Oil service firms see fewer, but bigger, bankruptcy filings in 2017: report

© Reuters.  Oil service firms see fewer, but bigger, bankruptcy filings in 2017: report© Reuters. Oil service firms see fewer, but bigger, bankruptcy filings in 2017: report

By Liz Hampton

HOUSTON (Reuters) – Oilfield service creditors have been hit harder this year by bankruptcy court filings than during all of 2016, according to law firm Haynes and Boone, a sign of the oil industry’s uneven recovery.

Through the first seven months, U.S. oilfield service companies filed for bankruptcy owing $16.4 billion, compared with $13.5 billion in total debt for all of last year. There were 33 oilfield service bankruptcies through July, compared with 46 filings in the same period last year, according to the law firm.

While drilling activity has sharply gained among U.S. onshore producers and oil prices () at about $48.50 are above last year’s low, they are still not high enough to lift offshore drilling activity and pricier international projects.

Deepwater drilling contractor Ocean Rig USW Inc listed debts of about $3.7 billion in its March bankruptcy filing, the largest since Haynes and Boone began tracking energy bankruptcies in 2015. Geophysical services provider CGG (US) Holding Inc was the second-largest filing, owing creditors $3.4 billion, when it declared bankruptcy in June.

“Many of the larger companies were able to do some out-of-court restructurings to weather the storm, but as depressed commodity prices continued, the market drove them into bankruptcy,” said Stephen Pezanosky, a restructuring partner with Haynes and Boone in Dallas.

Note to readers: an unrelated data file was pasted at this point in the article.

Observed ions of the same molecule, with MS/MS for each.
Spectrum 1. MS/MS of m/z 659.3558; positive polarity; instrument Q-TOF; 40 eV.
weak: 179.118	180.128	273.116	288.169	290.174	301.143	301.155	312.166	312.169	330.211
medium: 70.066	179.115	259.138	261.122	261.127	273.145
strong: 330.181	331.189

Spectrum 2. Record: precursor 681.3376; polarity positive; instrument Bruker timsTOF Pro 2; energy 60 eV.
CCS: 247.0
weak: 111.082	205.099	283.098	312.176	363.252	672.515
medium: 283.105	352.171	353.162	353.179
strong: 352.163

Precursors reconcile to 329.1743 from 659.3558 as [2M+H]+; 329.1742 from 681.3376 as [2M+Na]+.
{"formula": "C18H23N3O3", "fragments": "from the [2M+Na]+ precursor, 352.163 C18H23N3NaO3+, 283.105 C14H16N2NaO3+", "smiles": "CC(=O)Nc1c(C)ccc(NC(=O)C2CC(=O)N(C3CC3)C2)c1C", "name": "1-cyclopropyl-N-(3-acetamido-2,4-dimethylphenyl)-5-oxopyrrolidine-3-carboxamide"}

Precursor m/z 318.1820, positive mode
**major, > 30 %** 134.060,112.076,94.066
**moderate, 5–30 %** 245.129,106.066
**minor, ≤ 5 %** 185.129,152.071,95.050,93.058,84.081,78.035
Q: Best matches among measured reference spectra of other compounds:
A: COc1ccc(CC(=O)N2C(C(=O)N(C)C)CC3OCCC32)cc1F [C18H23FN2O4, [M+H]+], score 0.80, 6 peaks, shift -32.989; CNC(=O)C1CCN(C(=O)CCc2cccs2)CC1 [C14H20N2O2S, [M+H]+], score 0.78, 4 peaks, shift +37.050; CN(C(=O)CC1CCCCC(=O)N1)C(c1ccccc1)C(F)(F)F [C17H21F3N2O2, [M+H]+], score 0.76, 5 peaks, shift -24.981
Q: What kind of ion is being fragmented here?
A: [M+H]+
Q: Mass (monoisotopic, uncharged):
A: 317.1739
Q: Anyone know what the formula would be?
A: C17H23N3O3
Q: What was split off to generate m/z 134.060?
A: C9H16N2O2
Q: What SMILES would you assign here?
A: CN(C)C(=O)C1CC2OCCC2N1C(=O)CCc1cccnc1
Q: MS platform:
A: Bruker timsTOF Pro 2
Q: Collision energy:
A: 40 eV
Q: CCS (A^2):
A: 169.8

Companies involved in offshore services currently dominate energy restructurings.

Bankruptcy filings among companies that explore for and produce oil and gas have fallen sharply this year, with only 14 seeking court protection as of July 31, compared with 55 in the same period last year, according to the study.

No energy producers filed for bankruptcy in July, but some are anticipated to seek restructuring help in the third and fourth quarter of this year, Pezanosky said.

“We’ve got a number of companies that were able to keep their heads above water in 2016, but now that commodity prices have not completely recovered, they’re having to do something, whether it’s in-court or out-of-court restructuring,” he said.

Since the start of 2015, 128 oil and gas producers have filed for bankruptcy, according to Haynes and Boone’s tally.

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